Study Finds That Of All Factors Determining The "Bailoutability" Of Crappy Banks, Ties To The Federal Reserve Are Most Critical
Adam Smith, Charles Darwin and George Washington are not only rolling in their graves, they are dancing the macarena. A new study by the UMich School of Business has found what everyone has known since the crisis began, if not centuries prior: that the biggest, crappiest banks were guaranteed to get more bailout funding the more political ties they had (and more kickbacks they had offered). Is this sufficient to claim that capitalism in its purest sense has been corrupted beyond repair, courtesy of political intervention and constant pandering? Probably not, but it sure makes a damn good argument. In any case, the data is sufficient for all bears to start keeping a track of which banks are increasing their lobbying efforts and funding: those are the ones where the greatest weakness is likely still to be uncovered (if it hasn't already). And while the political relationship probably is not a big surprise to any realistic readers, another finding of the study makes a solid case for abolition of the "apolitical" Federal Reserve:
A new study by Ross professors Ran Duchin and Denis Sosyura found that
banks with connections to members of congressional finance committees
and banks whose executives served on Federal Reserve boards were more
likely to receive funds from the Troubled Asset Relief Program, the
federal government's program to purchase assets and equity from
financial institutions to strengthen its financial sector.
The unsupervised Federal Reserve gets to make or break banks, presumably under the gun of its one and only master, Goldman Sachs, which has already destroyed its major historical competitors: Bear Stearns and Lehman Brothers. This is a sufficient condition to not only audit the central bank but to immediately seek its abolition, and also to commence anti-trust proceedings against Goldman Sachs which is not only a monopoly, but by extension has veto power over the very regulatory mechanism that is supposed to keep it "fair and honest." The system is truly broken.
More findings from the study:
Further, their research shows that TARP investment amounts were
positively related to banks' political contributions and lobbying
expenditures, and that, overall, the effect of political influence was
strongest for poorly performing banks.
Can someone reminds us what the core premise of capitalism is again, and why we pretend to live in anything other than a hard core socialist society?
One of the professors of the study had this to say:
"Our results show that political connections play an important role in
a firm's access to capital. The effects of political ties on federal capital investment
are strongest for companies with weaker fundamentals, lower liquidity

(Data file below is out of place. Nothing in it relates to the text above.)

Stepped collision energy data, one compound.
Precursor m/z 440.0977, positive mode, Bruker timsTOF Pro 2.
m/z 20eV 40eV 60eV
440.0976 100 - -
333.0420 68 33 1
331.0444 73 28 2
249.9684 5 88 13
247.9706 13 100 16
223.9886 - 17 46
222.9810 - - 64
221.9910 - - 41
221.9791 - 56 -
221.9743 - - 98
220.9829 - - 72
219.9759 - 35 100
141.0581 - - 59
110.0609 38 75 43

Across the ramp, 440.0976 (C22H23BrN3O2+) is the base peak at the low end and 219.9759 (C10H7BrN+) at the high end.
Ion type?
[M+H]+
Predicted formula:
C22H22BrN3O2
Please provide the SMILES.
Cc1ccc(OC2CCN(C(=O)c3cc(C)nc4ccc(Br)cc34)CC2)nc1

and poorer performance — which suggests that political ties shift
capital allocation towards underperforming institutions."
The US financial system now need a new four letter acronym: everyone knows TBTF. We hereby annoint the Too Blatantly Briby To Fail (TB2TF) category of financial institutions. We posit that in 5 years there will be two banks in the former group: JP Morgan and Goldman Sachs, while every single other bank will make up the latter.
Among the specific data findings:
The researchers used four variables to measure political influence: 1)
seats held by bank executives on the board of directors at any of the
12 Federal Reserve banks or their branches (the Federal Reserve is
involved in the initial review of CPP applications from the majority of
qualified banks); 2) banks with headquarters located in the district of
a U.S. House member serving on the Congressional Committee on Financial
Services or its subcommittees on Financial Institutions and Capital
Markets (which played a major role in the development of TARP and its
amendments); 3) banks' campaign contributions to congressional
candidates; and 4) banks' lobbying expenditures.
They found that a board seat at a Federal Reserve Bank was
associated with a 31 percent increase in the likelihood of receiving
CPP funds, while a bank's connection to a House member on key finance
committees was associated with a 26 percent increase, controlling for
other bank characteristics such as size and various financial
The last data point is truly troubling: while it is one thing to pander to corrupt politicians, at least when their transgressions are made public they can and will be booted out. Yet what checks and balances exist to punish current and former Fed staffers who endorse near-bankrupt companies, in self-evident conflict of interest acts, for enhanced survival? As the Fed is accountable to nothing and nobody, save Goldman Sachs, one can argue that Goldman decides the fate of the very core of the US financial system: which firms get the thumbs up and down treatment. This is an unbelievalbe travesty of both the constitutional and the tenets of capitalism and must be rectified immediately. It certainly helps that the president, being a Constitutional law professor, will surely get right on it.
"Our findings also suggest that qualified financial institutions were
more likely to receive an investment from CPP if they were bigger and
had lower earnings and lower capital," said Duchin, U-M assistant
professor of finance. "This is consistent with an investment strategy
seeking to support systematically important institutions experiencing
If this study's finding are confirmed and repeated independently by other research teams, it is safe to say that any pretense America has to being an efficient capitalism system (where those who can no longer compete, disappear) can be used to wipe the nation's collective backside. Between this, and a choice of US dollars and Treasuries, Cottonelle is starting to see some serious competition.
h/t Geoffrey Batt